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17
Oct

Sustainable Development And Poverty Reduction

Sustainability can mean many things, but it’s really about one thing.

For those of us working in the overseas development sector, sustainability has two meanings. They’re substantively different and yet increasingly interconnected.

Sustainable Development

Over many years, organizations like ours have been striving to design poverty reduction programs that will be sustained in our eventual absence — by those for whom they are designed. In effect, we’re in the business of putting ourselves out of business.

And we’ve been getting better at it, primarily by focusing on local partnerships. The days of top-down aid and outside-in charity are rapidly and thankfully disappearing.

It makes perfect sense that the people who understand the challenges faced by low-income and underserved communities in fragile contexts like South Sudan, Somalia, and Bangladesh are the people who live within and around those communities. So, the logical process has been to build the capacity of local organizations and groups, empowering them to take an active role in deciding on the kind of projects that would work best for them, and how they should be implemented.

This involves those communities making a substantial investment of time, energy, and resources — which in turn is fair assurance that they will remain engaged and committed. These partnerships are always formed with the express understanding that at some point Concern will walk away, and ownership will transfer to the community.

Let me give you an example.

People living in the Democratic Republic of the Congo face many challenges, one of which is restricted access to that most basic of human rights — clean water. The continent of Africa is littered with abandoned and broken water infrastructure, often installed by long departed and well-meaning aid organizations. Installing the hardware is simply not enough.

Over a 3-year period, ending just last year, Concern led a multi-agency consortium which had sustainability (this version of the word) at its core. Yes, there were boreholes, and tube wells, and pumps, and protected springs — all the paraphernalia of water supply — but the “software” component was the key.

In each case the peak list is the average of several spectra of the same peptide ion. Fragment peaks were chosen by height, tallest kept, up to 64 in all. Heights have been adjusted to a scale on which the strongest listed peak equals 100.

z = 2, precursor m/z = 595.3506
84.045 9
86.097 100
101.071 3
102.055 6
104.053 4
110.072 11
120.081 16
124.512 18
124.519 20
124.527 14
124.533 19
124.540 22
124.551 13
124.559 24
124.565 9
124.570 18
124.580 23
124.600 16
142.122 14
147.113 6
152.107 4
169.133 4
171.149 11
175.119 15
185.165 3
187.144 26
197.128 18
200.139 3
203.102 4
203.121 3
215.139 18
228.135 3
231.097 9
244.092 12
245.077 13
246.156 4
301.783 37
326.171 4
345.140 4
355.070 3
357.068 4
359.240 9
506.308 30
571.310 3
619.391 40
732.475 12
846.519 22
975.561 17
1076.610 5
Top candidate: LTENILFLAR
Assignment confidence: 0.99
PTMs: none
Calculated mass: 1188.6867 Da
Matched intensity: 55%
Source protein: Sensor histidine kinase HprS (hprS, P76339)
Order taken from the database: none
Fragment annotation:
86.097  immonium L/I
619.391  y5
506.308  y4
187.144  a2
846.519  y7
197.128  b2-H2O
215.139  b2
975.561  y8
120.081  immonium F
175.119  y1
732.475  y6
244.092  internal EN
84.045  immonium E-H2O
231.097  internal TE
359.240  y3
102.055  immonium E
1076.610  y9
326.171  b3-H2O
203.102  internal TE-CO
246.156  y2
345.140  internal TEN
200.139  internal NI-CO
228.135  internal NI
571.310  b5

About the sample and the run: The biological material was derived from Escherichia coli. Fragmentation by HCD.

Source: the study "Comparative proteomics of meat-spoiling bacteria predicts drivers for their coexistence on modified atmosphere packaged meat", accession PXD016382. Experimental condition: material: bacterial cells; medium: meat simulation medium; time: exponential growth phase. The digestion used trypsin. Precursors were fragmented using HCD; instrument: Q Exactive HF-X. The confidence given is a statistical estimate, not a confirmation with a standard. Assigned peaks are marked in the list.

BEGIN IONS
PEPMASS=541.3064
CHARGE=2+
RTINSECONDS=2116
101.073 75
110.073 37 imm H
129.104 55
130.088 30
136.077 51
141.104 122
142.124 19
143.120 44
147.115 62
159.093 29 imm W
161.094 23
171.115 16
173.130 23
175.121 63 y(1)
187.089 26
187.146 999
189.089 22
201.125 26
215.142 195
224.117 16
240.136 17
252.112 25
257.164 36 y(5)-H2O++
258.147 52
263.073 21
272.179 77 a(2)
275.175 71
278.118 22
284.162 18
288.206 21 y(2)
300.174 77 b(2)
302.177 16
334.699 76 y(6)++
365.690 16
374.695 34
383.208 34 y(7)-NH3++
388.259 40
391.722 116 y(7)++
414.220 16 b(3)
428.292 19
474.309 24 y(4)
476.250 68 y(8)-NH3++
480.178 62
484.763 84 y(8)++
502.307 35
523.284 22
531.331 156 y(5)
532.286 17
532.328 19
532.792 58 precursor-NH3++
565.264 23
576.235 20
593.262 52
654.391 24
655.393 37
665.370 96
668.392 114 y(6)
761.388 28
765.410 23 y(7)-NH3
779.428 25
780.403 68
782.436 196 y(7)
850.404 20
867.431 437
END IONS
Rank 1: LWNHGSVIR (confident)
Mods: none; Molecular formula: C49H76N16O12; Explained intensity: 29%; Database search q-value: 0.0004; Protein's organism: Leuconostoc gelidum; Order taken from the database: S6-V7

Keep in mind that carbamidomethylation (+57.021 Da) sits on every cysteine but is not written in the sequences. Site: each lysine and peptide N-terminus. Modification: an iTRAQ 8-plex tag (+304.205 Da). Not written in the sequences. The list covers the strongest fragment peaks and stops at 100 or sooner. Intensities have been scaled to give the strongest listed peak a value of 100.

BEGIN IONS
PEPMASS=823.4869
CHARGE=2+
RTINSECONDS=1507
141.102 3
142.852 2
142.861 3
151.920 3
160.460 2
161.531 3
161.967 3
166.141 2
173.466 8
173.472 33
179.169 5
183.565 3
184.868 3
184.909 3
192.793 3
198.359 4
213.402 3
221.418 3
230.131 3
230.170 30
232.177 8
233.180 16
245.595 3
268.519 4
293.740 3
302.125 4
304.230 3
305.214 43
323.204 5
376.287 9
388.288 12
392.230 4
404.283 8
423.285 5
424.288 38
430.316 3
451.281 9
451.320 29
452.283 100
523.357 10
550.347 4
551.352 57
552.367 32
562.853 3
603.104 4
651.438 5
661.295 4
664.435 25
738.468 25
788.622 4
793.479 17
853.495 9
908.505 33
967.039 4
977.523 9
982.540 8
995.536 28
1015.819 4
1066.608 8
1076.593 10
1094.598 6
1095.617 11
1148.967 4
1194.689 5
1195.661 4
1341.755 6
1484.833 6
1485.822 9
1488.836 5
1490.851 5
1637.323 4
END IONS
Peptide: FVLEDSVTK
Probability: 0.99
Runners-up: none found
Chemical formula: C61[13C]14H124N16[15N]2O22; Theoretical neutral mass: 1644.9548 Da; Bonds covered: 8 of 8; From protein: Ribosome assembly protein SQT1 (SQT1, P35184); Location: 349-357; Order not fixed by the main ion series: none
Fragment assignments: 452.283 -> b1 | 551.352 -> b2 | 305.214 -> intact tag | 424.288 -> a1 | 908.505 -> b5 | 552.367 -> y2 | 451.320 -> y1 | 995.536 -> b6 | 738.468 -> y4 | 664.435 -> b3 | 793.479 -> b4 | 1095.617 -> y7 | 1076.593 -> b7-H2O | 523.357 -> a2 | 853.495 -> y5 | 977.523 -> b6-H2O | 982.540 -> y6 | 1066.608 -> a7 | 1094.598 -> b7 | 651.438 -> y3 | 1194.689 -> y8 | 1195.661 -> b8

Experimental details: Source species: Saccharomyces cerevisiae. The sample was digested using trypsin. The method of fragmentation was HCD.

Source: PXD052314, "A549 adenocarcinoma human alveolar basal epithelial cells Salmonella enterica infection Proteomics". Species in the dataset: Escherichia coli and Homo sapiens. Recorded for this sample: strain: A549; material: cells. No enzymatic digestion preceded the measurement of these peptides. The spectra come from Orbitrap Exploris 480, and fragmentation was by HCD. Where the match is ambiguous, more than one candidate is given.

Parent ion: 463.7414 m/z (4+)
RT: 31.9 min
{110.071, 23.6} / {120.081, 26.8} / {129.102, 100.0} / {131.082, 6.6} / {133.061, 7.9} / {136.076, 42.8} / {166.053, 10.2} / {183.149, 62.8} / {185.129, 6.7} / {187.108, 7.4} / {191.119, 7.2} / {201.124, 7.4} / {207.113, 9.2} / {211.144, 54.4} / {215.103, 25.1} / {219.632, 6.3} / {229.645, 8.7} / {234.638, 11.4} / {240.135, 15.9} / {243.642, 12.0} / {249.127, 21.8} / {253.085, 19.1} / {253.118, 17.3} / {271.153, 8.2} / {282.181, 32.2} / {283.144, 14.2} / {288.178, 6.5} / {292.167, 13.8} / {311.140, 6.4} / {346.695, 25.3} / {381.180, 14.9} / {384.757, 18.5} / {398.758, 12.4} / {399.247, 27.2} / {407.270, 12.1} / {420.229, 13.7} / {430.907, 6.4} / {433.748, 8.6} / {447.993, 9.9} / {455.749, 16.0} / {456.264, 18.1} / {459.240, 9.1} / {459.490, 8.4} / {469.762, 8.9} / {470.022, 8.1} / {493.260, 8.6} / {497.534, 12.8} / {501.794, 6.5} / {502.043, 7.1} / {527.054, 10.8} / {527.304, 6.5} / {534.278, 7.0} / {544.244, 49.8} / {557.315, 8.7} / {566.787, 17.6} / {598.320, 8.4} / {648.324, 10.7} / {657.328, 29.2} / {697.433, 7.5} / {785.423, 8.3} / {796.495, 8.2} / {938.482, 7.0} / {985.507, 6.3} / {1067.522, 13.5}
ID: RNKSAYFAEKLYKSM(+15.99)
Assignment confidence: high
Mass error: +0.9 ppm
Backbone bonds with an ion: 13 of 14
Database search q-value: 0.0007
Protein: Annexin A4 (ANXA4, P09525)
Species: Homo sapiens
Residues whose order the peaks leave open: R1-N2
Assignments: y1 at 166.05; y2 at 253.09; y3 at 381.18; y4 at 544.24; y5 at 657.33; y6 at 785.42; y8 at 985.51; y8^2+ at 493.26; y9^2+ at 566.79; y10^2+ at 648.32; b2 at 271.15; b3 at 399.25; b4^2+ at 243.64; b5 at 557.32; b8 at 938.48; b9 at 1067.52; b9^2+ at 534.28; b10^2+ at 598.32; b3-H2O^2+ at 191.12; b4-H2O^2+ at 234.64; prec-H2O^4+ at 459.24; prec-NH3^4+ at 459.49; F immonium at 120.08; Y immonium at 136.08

Before even a shovel of earth was turned, there were multiple meetings, consultations, and discussions with people at all levels of community life. It was they who decided what was needed, where, and for whom. Water management committees were elected, and tasked with organizing public information and training sessions, creating maintenance schedules, designating key personnel, and setting prices per liter of water.

That’s right: people in the community are expected to pay for their water. It’s on a sliding scale, depending on ability to pay, with the poorest families getting free access. The fees are managed by the committee and used to pay for spare parts and ongoing maintenance of the infrastructure. Schoolchildren become “champions” of hygiene, encouraging others to adopt regular handwashing and good sanitation practices. Incentives are available for families to construct good quality latrines and keep household compounds and the village environs free of pollution and detritus.

It’s an all-in process, involving everyone from the chief to the doctor to the schoolteacher to the elders to the kids. It’s us partnering with them — and them partnering with each other. Once it’s all up and running, our community liaison team continues to visit and encourage and advise – until they are no longer needed. Then they move on.

That’s one example out of thousands, showing the work being done to create more sustainable development — in the traditional sense of the word.

"This is why the actions of communities like Ridgewood are so important to the future of not just your own survival, but that of millions of others around the planet. As you mobilize to reduce the impact of your daily living on our planet and influence others to do the same, we and others like us have taken on the task of helping less advantaged communities, as they work to protect themselves from climate shocks."

Sustainable Survival

For many, the word sustainability has become synonymous with the movement to safeguard natural resources and protect the planet from human degradation.